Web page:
Everything has its own twist, either Middle Eastern flavors or new world techniques and textures. You’ll never see it coming. Eli says, “We wanted to be minimalist — the names of the ingredients don’t do it justice.”

Take the Artichoke Salad. Straightforward, right? Not so fast. It’s a blend of three differently prepared types of artichokes on a bed of “bread-friendly tzatziki,” Eli notes. Grilled Italian artichokes meld with fresh artichoke hearts and steamed and cooked Jerusalem artichokes.

Doris’ seafood features include tuna tartare, sing oysters, and octopus like you’ve never had it before. Chef Sash Kurgan sous vides it before charring it, then serves it on a smoked tomato salad. Zhug, a traditional spicy sauce made of herbs and garlic, punctuates the dish with little dollops throughout.

The meat selections, “the crown jewel,” include your anticipated bone-in cap off ribeye, tenderloin, porterhouse, and bone-in New York Strip. But there’s another one of those surprises Eli is so fond of: the “classified cut.” Eli prefers this proprietary steak himself.

There’s a range of wines. The older ones pair well with the complexity of the dishes’ ingredients according to wine director Chris McFall. The list is heavy on Burgundy, France, in both red and whites. He strives to balance these with styles from all over the world, representing price points that fit every budget.

“We don’t want to alienate anyone. Wine should be fun and exciting,” McFall says.

For the end of the evening, pastry chef Michal Michaeli creates delicate desserts, both traditional Middle Eastern and more American. There’s ice cream galore, but treats like Malabi and the Tahini Mousse take the cake. The classic Turkish confection is malabi cream wrapped in raspberry paper, accented with pistachio and thyme ice cream, pistachio crumbles and topped off with a light candied rose petal.

The Tahini Mousse is a tasty take on dessert that hummus-lovers should embrace. Tahini sesame oil, the base of hummus, is mixed with pepper and whipped into a light, airy treat.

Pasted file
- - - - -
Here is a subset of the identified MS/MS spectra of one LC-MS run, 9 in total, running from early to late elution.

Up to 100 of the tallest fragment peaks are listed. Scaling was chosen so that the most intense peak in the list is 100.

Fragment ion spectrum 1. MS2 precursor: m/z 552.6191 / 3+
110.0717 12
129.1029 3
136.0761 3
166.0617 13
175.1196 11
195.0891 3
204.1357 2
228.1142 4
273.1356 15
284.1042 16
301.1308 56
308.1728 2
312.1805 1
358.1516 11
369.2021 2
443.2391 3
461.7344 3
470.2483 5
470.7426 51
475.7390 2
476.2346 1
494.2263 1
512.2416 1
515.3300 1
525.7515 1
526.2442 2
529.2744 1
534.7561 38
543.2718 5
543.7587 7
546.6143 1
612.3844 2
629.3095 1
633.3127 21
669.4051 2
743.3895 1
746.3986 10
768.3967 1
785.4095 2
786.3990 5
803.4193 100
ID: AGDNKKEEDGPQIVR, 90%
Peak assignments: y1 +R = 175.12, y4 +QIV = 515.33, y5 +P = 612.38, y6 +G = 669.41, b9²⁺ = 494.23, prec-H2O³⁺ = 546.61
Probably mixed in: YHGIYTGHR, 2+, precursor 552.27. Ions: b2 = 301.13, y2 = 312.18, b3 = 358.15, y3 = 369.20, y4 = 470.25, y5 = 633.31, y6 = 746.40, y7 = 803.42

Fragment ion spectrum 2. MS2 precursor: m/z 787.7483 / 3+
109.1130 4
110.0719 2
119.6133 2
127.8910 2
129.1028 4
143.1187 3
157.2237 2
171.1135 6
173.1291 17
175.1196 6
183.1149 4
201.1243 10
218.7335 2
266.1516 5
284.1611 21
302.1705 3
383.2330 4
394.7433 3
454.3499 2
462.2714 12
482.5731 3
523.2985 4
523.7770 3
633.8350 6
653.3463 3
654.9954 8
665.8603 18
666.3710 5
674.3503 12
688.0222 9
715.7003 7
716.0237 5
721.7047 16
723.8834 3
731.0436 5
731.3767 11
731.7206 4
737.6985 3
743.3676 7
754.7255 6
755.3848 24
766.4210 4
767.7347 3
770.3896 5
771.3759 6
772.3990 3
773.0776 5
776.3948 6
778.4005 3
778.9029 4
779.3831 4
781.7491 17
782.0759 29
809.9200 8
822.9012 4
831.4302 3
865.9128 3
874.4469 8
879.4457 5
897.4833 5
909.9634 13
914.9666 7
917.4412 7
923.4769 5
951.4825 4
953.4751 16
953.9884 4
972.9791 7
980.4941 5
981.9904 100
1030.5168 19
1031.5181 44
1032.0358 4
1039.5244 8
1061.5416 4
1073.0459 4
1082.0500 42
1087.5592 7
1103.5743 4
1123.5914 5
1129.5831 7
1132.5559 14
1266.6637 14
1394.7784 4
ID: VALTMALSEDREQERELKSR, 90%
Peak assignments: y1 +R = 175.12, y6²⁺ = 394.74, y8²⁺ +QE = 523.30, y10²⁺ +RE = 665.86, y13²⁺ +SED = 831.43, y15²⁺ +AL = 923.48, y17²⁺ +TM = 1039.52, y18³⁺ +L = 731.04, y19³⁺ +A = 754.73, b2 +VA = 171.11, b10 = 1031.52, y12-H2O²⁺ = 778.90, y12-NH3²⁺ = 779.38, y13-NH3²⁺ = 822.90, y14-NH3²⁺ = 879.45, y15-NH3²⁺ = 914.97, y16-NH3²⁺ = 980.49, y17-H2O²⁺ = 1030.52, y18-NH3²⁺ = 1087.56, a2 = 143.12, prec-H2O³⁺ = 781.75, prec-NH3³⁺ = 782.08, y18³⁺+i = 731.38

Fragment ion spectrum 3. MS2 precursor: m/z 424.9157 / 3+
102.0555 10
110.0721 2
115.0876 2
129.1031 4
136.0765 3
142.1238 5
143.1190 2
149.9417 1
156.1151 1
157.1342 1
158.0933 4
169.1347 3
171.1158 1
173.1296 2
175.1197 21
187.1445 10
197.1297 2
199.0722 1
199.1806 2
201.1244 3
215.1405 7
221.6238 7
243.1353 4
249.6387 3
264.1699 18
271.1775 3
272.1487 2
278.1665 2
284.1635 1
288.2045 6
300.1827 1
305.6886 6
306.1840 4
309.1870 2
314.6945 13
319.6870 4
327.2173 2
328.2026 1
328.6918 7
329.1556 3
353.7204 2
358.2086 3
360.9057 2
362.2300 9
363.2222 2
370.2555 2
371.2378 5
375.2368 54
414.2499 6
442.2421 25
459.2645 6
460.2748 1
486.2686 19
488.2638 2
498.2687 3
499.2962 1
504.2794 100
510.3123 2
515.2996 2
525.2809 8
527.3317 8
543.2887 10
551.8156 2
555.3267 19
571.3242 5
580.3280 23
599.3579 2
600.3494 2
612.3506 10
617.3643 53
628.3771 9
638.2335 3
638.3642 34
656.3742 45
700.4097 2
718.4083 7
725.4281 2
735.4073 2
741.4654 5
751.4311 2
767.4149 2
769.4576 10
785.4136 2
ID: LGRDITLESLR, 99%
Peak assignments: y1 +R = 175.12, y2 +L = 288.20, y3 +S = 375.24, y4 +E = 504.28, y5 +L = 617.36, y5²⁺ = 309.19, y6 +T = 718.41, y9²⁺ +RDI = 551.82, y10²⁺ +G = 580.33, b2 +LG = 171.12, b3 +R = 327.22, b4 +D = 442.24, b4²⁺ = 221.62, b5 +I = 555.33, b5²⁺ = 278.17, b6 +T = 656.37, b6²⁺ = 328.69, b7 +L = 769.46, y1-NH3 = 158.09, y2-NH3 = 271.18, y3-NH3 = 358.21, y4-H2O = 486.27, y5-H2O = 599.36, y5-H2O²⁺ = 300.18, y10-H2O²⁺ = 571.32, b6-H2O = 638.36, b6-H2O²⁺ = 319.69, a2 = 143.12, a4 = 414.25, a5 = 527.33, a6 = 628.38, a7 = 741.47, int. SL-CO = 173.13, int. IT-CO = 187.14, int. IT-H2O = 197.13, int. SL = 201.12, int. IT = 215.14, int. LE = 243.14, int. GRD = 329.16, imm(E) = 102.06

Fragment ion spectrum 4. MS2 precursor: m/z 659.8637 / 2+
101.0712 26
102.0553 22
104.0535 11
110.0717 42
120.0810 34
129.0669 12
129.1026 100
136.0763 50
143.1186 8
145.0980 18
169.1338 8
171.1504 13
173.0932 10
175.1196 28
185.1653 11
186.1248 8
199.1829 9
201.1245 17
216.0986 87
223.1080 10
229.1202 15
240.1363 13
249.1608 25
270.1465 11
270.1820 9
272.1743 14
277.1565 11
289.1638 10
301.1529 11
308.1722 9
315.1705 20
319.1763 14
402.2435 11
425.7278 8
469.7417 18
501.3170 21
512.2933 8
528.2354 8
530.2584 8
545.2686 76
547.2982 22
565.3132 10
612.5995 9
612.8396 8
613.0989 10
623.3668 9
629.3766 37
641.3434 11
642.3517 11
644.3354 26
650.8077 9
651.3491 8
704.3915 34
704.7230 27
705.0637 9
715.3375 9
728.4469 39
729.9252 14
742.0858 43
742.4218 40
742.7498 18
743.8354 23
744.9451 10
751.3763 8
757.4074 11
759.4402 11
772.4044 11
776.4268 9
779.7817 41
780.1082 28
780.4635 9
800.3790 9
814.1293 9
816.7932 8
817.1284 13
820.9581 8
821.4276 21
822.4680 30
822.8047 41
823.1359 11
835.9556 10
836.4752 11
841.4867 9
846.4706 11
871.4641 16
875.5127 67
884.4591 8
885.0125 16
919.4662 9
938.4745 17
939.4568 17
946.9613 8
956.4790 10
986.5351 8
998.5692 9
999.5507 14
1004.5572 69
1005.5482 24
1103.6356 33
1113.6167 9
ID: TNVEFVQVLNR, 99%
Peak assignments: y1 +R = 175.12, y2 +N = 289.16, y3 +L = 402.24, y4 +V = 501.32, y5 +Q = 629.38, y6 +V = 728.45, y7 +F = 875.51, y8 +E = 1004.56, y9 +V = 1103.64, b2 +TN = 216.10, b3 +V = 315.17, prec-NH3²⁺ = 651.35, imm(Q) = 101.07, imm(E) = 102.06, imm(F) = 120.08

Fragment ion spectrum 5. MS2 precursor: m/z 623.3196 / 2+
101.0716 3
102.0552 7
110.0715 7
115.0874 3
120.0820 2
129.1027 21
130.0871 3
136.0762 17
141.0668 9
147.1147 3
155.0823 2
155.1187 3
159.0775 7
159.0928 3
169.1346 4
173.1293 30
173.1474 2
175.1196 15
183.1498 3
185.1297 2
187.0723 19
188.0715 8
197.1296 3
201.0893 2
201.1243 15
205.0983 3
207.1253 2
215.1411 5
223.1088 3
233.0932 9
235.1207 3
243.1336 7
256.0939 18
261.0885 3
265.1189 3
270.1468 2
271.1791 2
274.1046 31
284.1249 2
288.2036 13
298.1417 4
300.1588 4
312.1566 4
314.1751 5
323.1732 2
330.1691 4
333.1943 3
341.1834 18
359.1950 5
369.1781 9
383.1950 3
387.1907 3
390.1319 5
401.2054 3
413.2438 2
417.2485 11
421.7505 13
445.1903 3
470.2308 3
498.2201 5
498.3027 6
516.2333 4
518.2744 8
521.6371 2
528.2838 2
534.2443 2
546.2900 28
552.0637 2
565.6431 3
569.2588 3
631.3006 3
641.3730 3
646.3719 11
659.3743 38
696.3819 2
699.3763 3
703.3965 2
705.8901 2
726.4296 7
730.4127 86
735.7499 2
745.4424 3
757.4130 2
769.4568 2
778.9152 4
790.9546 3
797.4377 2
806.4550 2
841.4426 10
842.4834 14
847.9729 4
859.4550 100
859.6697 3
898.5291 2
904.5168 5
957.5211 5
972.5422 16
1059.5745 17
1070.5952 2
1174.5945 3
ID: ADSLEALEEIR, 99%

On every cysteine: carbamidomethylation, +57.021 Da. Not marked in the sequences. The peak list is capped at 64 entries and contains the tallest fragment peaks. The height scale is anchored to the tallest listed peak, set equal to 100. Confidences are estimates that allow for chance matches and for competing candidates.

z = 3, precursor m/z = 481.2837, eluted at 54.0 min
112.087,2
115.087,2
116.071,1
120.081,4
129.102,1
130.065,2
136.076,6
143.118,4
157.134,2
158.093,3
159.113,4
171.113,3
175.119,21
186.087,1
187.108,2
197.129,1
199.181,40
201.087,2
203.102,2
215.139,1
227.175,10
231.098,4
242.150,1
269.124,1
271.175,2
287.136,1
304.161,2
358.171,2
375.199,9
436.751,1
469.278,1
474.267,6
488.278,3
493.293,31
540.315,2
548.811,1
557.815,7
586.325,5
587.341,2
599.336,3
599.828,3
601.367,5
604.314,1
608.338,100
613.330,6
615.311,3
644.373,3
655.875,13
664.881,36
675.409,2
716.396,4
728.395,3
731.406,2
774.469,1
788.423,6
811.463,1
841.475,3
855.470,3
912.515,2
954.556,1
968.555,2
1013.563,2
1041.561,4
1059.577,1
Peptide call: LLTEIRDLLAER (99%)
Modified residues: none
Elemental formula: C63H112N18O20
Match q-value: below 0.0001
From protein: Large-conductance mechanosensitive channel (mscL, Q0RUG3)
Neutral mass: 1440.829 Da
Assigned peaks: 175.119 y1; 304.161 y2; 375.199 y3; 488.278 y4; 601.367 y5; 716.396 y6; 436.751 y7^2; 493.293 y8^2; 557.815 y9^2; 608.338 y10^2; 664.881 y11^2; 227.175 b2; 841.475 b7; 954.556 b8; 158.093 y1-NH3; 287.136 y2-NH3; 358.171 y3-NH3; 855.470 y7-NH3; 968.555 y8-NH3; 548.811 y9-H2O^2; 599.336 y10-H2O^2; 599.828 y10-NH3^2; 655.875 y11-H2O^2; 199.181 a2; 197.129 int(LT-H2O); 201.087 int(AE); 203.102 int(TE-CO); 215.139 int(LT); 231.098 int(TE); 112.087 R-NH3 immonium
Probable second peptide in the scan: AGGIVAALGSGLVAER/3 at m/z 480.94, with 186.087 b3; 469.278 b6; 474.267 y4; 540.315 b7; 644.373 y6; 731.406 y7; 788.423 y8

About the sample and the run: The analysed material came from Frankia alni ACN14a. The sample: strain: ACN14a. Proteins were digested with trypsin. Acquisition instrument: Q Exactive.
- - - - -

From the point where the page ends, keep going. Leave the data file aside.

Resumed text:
Diners can watch the dishes get prepared in the open kitchen space. It’s a far cry from the Triniti setup.

The Triniti Makeover

The remodel was a comprehensive project. Construction Concepts completely gutted the interior to create more flow.

“Triniti was very blocked off. It felt like two different spaces,” Construction Concepts’ Josh Weisman tells PaperCity. The new interior is big and open, with an extended bar, two chef tables, and access to the kitchen.

Construction Concepts researched the other two Doris Metropolitans’ layouts extensively before they got started. Dori Rebi Chia is “truly the designer. He’s a visionary,” Weisman says. Chia knew exactly what he wanted out of the process and the finished product — and it didn’t involve a blueprint.

“We did not design this from a piece of paper,” Weisman says. “We went off sketches and drawings we made out in the field.” Everything was hand-built, including the Doris restaurants’ signature wine walls.

The owners are excited with this newest iteration of their restaurant. “It’s not the first time. It’s the third restaurant, not counting Israel,” Eli says. Still, “it’s crazy how emotional it gets. There are so many moving parts.”

And the parts will keep on moving.

“With our menu and our ambience, we crafted from the very bottom,” Eli says. He and his partners work their way up, learning more about what they like, “and putting it in place.”

Now, their Houston adventure is underway.